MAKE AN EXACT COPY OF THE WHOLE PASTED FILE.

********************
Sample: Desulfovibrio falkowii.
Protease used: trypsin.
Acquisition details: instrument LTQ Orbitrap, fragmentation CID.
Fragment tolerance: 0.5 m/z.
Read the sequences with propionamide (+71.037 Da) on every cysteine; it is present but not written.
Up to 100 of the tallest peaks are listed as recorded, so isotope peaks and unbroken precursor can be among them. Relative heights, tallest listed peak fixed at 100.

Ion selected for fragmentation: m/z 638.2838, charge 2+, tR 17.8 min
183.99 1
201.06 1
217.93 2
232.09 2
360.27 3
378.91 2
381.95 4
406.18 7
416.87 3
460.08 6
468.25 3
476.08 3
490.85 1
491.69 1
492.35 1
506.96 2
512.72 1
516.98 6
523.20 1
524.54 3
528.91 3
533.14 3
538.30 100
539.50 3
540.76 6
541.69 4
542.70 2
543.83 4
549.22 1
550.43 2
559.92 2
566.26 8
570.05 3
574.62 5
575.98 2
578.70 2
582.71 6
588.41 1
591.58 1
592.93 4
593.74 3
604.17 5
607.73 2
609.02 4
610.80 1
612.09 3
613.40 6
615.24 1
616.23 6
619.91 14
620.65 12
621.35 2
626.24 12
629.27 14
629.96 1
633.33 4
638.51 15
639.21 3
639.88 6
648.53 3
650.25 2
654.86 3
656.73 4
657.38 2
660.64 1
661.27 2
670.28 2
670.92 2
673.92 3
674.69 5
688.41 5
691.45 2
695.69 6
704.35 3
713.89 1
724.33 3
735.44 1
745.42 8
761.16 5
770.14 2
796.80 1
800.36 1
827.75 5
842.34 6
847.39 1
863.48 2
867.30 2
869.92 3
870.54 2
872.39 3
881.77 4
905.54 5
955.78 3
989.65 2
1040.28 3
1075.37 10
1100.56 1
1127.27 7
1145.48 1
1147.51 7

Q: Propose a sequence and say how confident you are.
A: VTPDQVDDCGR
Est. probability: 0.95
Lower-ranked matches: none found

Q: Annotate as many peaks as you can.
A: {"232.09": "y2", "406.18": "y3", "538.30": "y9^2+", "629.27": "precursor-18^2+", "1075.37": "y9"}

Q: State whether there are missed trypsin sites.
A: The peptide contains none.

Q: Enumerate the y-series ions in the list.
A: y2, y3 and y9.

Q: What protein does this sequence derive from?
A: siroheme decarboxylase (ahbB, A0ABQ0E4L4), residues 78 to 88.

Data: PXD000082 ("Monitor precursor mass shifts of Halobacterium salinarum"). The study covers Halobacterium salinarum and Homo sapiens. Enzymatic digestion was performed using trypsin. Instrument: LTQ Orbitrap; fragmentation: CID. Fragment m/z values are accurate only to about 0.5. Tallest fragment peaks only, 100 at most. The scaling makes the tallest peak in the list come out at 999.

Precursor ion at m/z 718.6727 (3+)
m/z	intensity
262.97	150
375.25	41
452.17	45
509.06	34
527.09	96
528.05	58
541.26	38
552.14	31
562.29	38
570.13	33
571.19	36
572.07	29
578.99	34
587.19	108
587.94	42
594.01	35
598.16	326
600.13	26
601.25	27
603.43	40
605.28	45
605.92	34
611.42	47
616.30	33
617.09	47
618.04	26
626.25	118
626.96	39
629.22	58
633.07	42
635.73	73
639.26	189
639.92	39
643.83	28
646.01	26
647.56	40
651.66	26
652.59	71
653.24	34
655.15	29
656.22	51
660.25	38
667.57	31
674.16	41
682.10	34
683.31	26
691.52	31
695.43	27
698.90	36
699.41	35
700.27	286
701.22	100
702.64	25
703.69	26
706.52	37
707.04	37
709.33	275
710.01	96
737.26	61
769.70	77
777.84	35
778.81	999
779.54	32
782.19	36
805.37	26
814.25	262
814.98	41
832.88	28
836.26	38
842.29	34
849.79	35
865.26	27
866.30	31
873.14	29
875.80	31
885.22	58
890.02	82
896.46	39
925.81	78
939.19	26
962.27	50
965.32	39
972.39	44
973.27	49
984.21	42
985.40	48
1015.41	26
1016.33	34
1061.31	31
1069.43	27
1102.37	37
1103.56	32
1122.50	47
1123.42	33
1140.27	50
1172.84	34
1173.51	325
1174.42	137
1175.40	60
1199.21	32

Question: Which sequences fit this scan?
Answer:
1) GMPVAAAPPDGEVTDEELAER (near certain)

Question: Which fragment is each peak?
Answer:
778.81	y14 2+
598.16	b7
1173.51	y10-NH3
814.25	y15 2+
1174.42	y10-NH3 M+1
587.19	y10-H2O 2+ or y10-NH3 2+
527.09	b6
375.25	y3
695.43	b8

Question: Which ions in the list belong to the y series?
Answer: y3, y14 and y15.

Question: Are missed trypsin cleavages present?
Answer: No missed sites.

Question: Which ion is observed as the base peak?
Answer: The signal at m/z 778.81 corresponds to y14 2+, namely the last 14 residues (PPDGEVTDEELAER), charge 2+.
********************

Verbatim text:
Sample: Desulfovibrio falkowii.
Protease used: trypsin.
Acquisition details: instrument LTQ Orbitrap, fragmentation CID.
Fragment tolerance: 0.5 m/z.
Read the sequences with propionamide (+71.037 Da) on every cysteine; it is present but not written.
Up to 100 of the tallest peaks are listed as recorded, so isotope peaks and unbroken precursor can be among them. Relative heights, tallest listed peak fixed at 100.

Ion selected for fragmentation: m/z 638.2838, charge 2+, tR 17.8 min
183.99 1
201.06 1
217.93 2
232.09 2
360.27 3
378.91 2
381.95 4
406.18 7
416.87 3
460.08 6
468.25 3
476.08 3
490.85 1
491.69 1
492.35 1
506.96 2
512.72 1
516.98 6
523.20 1
524.54 3
528.91 3
533.14 3
538.30 100
539.50 3
540.76 6
541.69 4
542.70 2
543.83 4
549.22 1
550.43 2
559.92 2
566.26 8
570.05 3
574.62 5
575.98 2
578.70 2
582.71 6
588.41 1
591.58 1
592.93 4
593.74 3
604.17 5
607.73 2
609.02 4
610.80 1
612.09 3
613.40 6
615.24 1
616.23 6
619.91 14
620.65 12
621.35 2
626.24 12
629.27 14
629.96 1
633.33 4
638.51 15
639.21 3
639.88 6
648.53 3
650.25 2
654.86 3
656.73 4
657.38 2
660.64 1
661.27 2
670.28 2
670.92 2
673.92 3
674.69 5
688.41 5
691.45 2
695.69 6
704.35 3
713.89 1
724.33 3
735.44 1
745.42 8
761.16 5
770.14 2
796.80 1
800.36 1
827.75 5
842.34 6
847.39 1
863.48 2
867.30 2
869.92 3
870.54 2
872.39 3
881.77 4
905.54 5
955.78 3
989.65 2
1040.28 3
1075.37 10
1100.56 1
1127.27 7
1145.48 1
1147.51 7

Q: Propose a sequence and say how confident you are.
A: VTPDQVDDCGR
Est. probability: 0.95
Lower-ranked matches: none found

Q: Annotate as many peaks as you can.
A: {"232.09": "y2", "406.18": "y3", "538.30": "y9^2+", "629.27": "precursor-18^2+", "1075.37": "y9"}

Q: State whether there are missed trypsin sites.
A: The peptide contains none.

Q: Enumerate the y-series ions in the list.
A: y2, y3 and y9.

Q: What protein does this sequence derive from?
A: siroheme decarboxylase (ahbB, A0ABQ0E4L4), residues 78 to 88.

Data: PXD000082 ("Monitor precursor mass shifts of Halobacterium salinarum"). The study covers Halobacterium salinarum and Homo sapiens. Enzymatic digestion was performed using trypsin. Instrument: LTQ Orbitrap; fragmentation: CID. Fragment m/z values are accurate only to about 0.5. Tallest fragment peaks only, 100 at most. The scaling makes the tallest peak in the list come out at 999.

Precursor ion at m/z 718.6727 (3+)
m/z	intensity
262.97	150
375.25	41
452.17	45
509.06	34
527.09	96
528.05	58
541.26	38
552.14	31
562.29	38
570.13	33
571.19	36
572.07	29
578.99	34
587.19	108
587.94	42
594.01	35
598.16	326
600.13	26
601.25	27
603.43	40
605.28	45
605.92	34
611.42	47
616.30	33
617.09	47
618.04	26
626.25	118
626.96	39
629.22	58
633.07	42
635.73	73
639.26	189
639.92	39
643.83	28
646.01	26
647.56	40
651.66	26
652.59	71
653.24	34
655.15	29
656.22	51
660.25	38
667.57	31
674.16	41
682.10	34
683.31	26
691.52	31
695.43	27
698.90	36
699.41	35
700.27	286
701.22	100
702.64	25
703.69	26
706.52	37
707.04	37
709.33	275
710.01	96
737.26	61
769.70	77
777.84	35
778.81	999
779.54	32
782.19	36
805.37	26
814.25	262
814.98	41
832.88	28
836.26	38
842.29	34
849.79	35
865.26	27
866.30	31
873.14	29
875.80	31
885.22	58
890.02	82
896.46	39
925.81	78
939.19	26
962.27	50
965.32	39
972.39	44
973.27	49
984.21	42
985.40	48
1015.41	26
1016.33	34
1061.31	31
1069.43	27
1102.37	37
1103.56	32
1122.50	47
1123.42	33
1140.27	50
1172.84	34
1173.51	325
1174.42	137
1175.40	60
1199.21	32

Question: Which sequences fit this scan?
Answer:
1) GMPVAAAPPDGEVTDEELAER (near certain)

Question: Which fragment is each peak?
Answer:
778.81	y14 2+
598.16	b7
1173.51	y10-NH3
814.25	y15 2+
1174.42	y10-NH3 M+1
587.19	y10-H2O 2+ or y10-NH3 2+
527.09	b6
375.25	y3
695.43	b8

Question: Which ions in the list belong to the y series?
Answer: y3, y14 and y15.

Question: Are missed trypsin cleavages present?
Answer: No missed sites.

Question: Which ion is observed as the base peak?
Answer: The signal at m/z 778.81 corresponds to y14 2+, namely the last 14 residues (PPDGEVTDEELAER), charge 2+.